How do we know?
The issue of human rights is profoundly philosophical. How do we ground human rights ontologically? In an atheistic universe where we are simply a collection of molecules, brought together by random forces, on what basis do we really assert that each human being has inherent, inalienable value? How do we know that each human life is 'precious' and that 'all lives are of equal worth? And why is human life of any greater moral worth than the life of a pig, dog, or chimpanzee?
Is it reason that gives us our human rights? If so, what about the mentally retarded, those in a coma, and those with Alzheimer's disease? Why should they continue to live? What is really wrong with euthanasia? There is no God, how do we really justify this notion of the sanctity of human life? Philosophical questions abound, but our materialistic society dulls our senses to these issues.
The cultured despisers of religion like to strut around declaring with absoluteness that there are no absolutes. They say with certainty that we can be certain about nothing. They proudly proclaim their agnosticism about everything but their agnosticism. They say certain questions are undecidable. But the fact is, none of us has the luxury of not answering the call of philosophy. Once we decide to live, we can't truly be agnostic. Agnosticism is not livable. It is purely theoretical.
Every day that you live and make choices, you are defying agnosticism and taking a leap of faith. Says philosophy professor David Holley in his insightful book Meaning and Mystery: What it Means to Believe in God: "... We do not have the option of being uncommitted about how to live, and ways of life that maintain neutrality regarding contestable claims about reality are hard to come by. Our attempts to withhold judgment on an issue whenever we lack theoretical certainty are sabotaged by the need to act."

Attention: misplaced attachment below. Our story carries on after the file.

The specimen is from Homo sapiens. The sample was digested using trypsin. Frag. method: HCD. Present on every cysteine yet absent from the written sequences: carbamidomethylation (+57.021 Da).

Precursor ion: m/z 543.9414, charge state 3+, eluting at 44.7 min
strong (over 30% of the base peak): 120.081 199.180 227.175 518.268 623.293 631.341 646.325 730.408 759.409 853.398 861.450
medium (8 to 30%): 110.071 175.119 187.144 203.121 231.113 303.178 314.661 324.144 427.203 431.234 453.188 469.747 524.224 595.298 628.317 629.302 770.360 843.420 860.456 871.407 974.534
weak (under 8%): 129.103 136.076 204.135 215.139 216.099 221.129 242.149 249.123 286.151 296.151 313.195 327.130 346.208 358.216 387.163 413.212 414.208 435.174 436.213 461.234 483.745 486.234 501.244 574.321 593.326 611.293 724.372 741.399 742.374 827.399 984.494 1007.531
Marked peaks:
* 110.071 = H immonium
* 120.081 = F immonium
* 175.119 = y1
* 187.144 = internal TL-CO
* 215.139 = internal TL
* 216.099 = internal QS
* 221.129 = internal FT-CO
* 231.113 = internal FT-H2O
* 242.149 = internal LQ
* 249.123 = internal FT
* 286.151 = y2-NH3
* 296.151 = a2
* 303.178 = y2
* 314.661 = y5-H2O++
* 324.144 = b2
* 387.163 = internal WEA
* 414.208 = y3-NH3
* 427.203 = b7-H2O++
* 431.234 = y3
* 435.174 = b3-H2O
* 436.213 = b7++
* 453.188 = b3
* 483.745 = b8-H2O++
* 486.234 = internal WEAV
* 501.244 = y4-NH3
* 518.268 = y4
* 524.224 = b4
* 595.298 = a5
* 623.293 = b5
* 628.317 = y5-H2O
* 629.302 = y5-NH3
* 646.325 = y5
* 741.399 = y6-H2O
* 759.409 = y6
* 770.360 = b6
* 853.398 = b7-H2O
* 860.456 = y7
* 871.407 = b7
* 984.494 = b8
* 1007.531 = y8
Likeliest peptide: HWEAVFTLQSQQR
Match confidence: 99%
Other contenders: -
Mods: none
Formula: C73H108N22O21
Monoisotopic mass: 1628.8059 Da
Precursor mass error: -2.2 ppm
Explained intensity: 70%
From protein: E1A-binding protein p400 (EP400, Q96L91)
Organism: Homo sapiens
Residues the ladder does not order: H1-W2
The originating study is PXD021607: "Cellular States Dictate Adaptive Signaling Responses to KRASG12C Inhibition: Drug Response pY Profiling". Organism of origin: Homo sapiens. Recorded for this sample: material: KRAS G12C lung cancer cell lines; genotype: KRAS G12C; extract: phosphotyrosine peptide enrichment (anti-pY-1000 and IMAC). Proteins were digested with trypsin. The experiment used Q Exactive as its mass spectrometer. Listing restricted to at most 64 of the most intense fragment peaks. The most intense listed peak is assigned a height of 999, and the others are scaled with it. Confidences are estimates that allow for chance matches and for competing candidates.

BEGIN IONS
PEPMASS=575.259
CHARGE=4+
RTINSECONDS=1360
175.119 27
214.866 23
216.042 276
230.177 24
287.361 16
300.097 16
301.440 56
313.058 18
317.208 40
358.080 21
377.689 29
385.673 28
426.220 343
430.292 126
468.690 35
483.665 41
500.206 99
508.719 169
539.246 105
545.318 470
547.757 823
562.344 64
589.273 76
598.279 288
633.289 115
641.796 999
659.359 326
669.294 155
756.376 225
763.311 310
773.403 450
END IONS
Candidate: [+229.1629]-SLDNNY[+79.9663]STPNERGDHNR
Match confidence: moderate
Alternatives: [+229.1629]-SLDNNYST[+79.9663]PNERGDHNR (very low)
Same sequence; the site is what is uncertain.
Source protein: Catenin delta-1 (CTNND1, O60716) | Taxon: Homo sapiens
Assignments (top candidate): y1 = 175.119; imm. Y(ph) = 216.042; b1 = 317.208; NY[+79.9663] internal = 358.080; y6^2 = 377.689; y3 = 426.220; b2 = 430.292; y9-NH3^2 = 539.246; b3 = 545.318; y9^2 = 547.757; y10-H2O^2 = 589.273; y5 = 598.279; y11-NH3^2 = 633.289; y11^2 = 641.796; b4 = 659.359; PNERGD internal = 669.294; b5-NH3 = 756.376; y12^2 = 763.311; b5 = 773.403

If you say you can't decide whether God exists because humans don't possess the epistemic resources to do so, you can't avoid answering that question in your everyday life. You will have to live as though God exists or He does not. Seminal philosopher William James, in his book The Will to Believe, says that certain issues are "live, forced and momentous". Every day, you are forced by your decisions to take a stand on whether God exists or not. It can't be postponed.
How do you know, apart from socialisation and biological instinct, that you should love and care for your children more than other people's children? Atheists live for their children. Why? How did they come to that? Our society and nature inculcated that in us. But do we always follow nature? Nature is brutal and murderous. Should we do likewise?
Many of us say we are free and independent, but our values are those that our society prioritises. It is not only that if we were in India or Saudi Arabia, we would more likely be Hindus or Muslims - an argument used against religious claims - but if we were in a non-Western society, our values would be different from those we now hold.
Ideas matter. Philosophy matters. Why can you get arrested for murdering a person but not for killing a cow or an ant? Why can you get charged for murder for taking the life of a child one day old, but can't get charged for late-term abortion?
Ah, there is sports going on on TV and some other pleasurable activity. Enough of the idle philosophising!
- Ian Boyne is a veteran journalist working with the Jamaica Information Service. Email feedback to columns@
gleanerjm.com and firstname.lastname@example.org.